Pelagic cormorant, photo by Brendan Higgins

Pelagic cormorant, photo by Brendan Higgins

Humans have long conscripted animals into assisting with various jobs, from draft horses to carrier pigeons to therapy dogs. Recently, CEOAS scientists have turned to animal partners as well, asking for help from diving seabirds in collecting nearshore oceanographic data.

Researchers running the Cormorant Oceanography Project, including CEOAS coastal oceanographers Jim Lerczak and Greg Wilson, are affixing small data-collecting tags called biologgers to the backs of cormorants, fish-eating birds that live in coastal regions around the world. These small solar-powered data loggers record parameters such as water temperature and salinity, depth, location, and speed at which the bird is moving, and transmit the information via cellular networks to scientists on land.

Why use birds to do your oceanographic dirty work? The coastal ocean can be a tough place to work for humans on boats, tough even for underwater robots such as gliders that are in common use in oceanography. Greg Wilson explains, “For robotic vehicles, battery life is a problem, communication with the vehicle can be a problem, propulsion is a problem. And birds don't have any of those problems. Having an autonomous, distributed sampling platform is a great asset for studying the ocean.”

Jim Lerczak also points out that this data collection method can be long-lasting (some birds have been carrying their tags for more than two years, although a few months to a year is more common); it is also cost-effective: At $1,000 apiece, the biologgers compare quite favorably to paying for time on a research vessel, as just one bird might make 100 dives each day.

A Columbia River cormorant prior to being released with its new biologger. Photo: Adam Peck-Richardson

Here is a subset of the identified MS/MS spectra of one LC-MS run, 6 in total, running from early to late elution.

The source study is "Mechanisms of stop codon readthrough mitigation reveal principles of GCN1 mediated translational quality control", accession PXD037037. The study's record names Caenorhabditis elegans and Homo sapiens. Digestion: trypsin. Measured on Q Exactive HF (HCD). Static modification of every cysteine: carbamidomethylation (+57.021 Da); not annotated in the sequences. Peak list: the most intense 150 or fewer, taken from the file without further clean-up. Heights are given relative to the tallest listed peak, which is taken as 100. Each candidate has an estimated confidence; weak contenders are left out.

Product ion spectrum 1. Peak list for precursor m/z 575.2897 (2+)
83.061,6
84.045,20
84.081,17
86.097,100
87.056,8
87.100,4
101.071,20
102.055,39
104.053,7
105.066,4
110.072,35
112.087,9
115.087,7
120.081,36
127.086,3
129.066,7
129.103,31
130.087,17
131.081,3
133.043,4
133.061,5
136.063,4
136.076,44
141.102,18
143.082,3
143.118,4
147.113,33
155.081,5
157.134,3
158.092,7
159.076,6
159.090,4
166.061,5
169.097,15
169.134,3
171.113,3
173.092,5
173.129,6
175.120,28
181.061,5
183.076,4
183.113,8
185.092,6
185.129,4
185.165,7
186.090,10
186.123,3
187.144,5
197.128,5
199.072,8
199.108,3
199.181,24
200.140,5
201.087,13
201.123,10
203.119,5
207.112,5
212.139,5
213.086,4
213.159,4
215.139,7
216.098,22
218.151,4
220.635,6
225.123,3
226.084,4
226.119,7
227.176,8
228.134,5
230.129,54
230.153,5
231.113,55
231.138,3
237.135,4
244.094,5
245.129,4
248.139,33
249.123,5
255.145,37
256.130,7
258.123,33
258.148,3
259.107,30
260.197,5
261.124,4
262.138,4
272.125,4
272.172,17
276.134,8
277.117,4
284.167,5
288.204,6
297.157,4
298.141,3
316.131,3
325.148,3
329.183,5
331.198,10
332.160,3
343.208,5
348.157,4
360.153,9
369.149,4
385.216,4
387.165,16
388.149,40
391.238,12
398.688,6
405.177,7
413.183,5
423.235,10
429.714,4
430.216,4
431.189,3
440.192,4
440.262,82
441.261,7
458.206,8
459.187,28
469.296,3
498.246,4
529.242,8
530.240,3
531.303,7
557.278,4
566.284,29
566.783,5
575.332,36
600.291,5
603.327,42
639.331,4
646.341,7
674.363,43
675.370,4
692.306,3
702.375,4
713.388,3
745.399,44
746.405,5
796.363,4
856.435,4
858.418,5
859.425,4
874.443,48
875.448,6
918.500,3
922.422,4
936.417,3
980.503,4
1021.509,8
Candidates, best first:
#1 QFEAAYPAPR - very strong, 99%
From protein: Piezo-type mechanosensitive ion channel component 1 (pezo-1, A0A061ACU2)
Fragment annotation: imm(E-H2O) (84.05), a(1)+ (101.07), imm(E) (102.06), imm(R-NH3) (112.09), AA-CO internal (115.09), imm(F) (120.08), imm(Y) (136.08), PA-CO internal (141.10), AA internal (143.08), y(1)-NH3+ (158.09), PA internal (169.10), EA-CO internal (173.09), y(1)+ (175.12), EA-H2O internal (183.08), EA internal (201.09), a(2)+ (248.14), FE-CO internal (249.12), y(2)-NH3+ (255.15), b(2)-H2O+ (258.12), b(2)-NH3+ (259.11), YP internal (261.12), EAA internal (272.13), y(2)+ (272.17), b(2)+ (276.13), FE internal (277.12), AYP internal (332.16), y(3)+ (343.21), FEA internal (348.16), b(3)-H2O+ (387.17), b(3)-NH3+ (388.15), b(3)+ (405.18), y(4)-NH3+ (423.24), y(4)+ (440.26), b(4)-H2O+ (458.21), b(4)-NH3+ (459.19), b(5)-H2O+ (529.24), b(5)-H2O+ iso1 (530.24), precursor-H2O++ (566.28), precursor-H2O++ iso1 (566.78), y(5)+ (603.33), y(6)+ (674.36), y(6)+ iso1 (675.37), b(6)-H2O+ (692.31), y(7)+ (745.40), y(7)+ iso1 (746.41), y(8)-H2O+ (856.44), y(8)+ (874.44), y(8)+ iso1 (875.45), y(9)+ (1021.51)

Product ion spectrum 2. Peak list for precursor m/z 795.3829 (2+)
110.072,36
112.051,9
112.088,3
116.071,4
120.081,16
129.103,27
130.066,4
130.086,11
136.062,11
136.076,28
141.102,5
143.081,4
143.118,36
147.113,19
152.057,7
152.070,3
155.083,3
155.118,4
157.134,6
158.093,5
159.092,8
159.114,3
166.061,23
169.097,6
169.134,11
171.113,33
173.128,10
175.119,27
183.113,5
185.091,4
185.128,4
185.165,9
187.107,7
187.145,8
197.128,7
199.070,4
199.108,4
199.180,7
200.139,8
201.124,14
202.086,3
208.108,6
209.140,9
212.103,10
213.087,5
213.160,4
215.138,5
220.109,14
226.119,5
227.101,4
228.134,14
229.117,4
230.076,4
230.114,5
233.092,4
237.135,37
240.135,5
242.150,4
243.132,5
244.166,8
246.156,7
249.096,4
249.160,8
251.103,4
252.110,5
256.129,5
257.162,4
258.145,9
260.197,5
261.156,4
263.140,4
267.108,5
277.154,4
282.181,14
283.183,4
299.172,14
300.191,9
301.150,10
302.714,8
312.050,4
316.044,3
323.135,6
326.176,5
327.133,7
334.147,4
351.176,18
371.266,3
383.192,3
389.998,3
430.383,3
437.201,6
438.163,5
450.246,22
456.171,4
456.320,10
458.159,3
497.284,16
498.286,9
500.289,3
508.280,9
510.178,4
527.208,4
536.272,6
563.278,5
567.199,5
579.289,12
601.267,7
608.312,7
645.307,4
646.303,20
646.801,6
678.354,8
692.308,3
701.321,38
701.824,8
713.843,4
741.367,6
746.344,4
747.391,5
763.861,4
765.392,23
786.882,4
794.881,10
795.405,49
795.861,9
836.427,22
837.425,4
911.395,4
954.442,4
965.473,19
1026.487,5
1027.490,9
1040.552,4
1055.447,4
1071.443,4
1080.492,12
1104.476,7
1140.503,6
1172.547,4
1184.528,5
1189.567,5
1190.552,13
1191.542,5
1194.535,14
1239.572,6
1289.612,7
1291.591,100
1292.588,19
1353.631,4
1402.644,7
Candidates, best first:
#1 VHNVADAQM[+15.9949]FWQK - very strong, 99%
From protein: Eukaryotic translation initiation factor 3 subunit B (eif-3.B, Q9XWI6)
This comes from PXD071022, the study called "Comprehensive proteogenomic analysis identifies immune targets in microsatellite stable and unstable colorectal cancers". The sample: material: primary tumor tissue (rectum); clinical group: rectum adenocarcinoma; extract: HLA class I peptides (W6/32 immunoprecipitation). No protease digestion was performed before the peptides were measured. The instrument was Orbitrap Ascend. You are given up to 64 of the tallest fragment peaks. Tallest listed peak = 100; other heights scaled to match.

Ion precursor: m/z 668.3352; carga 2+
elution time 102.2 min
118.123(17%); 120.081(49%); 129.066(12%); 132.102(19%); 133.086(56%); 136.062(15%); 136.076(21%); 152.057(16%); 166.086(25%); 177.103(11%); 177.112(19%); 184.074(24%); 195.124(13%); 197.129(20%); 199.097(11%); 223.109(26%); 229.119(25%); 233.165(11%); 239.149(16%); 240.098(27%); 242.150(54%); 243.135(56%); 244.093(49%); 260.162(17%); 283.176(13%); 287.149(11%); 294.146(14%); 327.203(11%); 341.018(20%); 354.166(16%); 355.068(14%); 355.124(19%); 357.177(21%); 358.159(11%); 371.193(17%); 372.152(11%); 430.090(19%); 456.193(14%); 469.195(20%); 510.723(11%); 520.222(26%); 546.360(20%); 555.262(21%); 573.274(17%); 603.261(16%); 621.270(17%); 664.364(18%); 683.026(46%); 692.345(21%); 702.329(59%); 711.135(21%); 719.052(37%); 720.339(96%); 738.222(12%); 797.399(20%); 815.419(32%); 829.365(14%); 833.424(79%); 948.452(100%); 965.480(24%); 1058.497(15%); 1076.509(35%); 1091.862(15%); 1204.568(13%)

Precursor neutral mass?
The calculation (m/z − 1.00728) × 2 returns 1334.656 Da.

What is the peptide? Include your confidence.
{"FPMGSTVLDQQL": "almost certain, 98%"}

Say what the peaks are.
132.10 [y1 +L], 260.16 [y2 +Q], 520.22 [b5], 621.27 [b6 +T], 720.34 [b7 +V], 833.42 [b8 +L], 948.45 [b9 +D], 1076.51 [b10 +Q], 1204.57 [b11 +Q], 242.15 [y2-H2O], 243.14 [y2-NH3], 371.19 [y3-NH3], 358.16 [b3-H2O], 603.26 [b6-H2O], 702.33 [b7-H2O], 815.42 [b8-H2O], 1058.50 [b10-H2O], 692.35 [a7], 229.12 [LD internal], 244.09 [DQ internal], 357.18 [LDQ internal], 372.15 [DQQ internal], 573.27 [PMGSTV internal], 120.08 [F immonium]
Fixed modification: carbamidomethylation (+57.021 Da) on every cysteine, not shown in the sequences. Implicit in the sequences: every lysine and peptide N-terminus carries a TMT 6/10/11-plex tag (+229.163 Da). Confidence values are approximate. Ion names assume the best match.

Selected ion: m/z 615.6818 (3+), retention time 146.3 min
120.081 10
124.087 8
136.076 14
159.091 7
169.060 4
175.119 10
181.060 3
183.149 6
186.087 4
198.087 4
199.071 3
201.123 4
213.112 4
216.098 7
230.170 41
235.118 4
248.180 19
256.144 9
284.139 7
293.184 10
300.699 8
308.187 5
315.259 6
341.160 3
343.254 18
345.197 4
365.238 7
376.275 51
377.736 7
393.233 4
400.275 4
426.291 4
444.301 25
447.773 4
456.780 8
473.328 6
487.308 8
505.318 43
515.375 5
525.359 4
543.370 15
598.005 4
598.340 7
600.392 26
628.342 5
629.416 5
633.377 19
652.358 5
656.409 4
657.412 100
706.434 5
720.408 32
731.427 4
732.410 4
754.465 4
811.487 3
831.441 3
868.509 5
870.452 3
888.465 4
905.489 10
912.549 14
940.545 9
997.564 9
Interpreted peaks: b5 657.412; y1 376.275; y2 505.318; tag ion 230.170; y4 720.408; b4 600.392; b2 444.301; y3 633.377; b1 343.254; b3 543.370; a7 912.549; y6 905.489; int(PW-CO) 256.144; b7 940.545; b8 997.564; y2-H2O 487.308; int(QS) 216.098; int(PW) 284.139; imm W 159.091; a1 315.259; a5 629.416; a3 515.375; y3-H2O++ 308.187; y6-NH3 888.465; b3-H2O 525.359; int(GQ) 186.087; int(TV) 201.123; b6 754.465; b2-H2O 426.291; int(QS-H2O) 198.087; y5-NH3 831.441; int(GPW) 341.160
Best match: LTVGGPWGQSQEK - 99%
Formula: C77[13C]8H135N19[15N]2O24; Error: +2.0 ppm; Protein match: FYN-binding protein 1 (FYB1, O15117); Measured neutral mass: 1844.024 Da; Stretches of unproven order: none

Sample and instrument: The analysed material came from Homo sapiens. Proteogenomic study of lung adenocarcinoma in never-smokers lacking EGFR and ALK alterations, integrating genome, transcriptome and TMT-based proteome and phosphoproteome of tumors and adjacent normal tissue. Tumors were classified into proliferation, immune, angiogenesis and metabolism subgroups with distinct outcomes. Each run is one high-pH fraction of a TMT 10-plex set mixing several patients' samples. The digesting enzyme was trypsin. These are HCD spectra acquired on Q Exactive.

Since 2019, the project has collected data from more than half a million bird dives near the mouth of the Columbia River and at sites in Alaska and the Persian Gulf (where the group works with Sabir Bin Muzaffar, a professor at the United Arab Emirates University). All told, dozens of birds have collected data for the project in those three locations.

Lerczak and Wilson are master data wranglers, but they are not bird experts, so they have turned to other partners to affix the data loggers to the birds. The lead bird ecologist on the project, Assistant Professor Rachael Orben, who heads up Oregon State’s Seabird Oceanography Lab, explains one method for capturing Columbia River cormorants.

“The channel markers in the river work well as cormorant traps – the birds land on the top rails and then they eventually hop down to the bottom where they like to build nests. Usually they would just fly away out the sides of the square markers but we put mist nets [fine-meshed nets designed for capturing birds] around that bottom rung,” she says. Other techniques include scooping birds out of the water or snatching flying birds right out of the air with large nets.

The data loggers are affixed to the birds via a backpack-shaped harness, and Orben says the birds seem largely unaffected by their new cargo.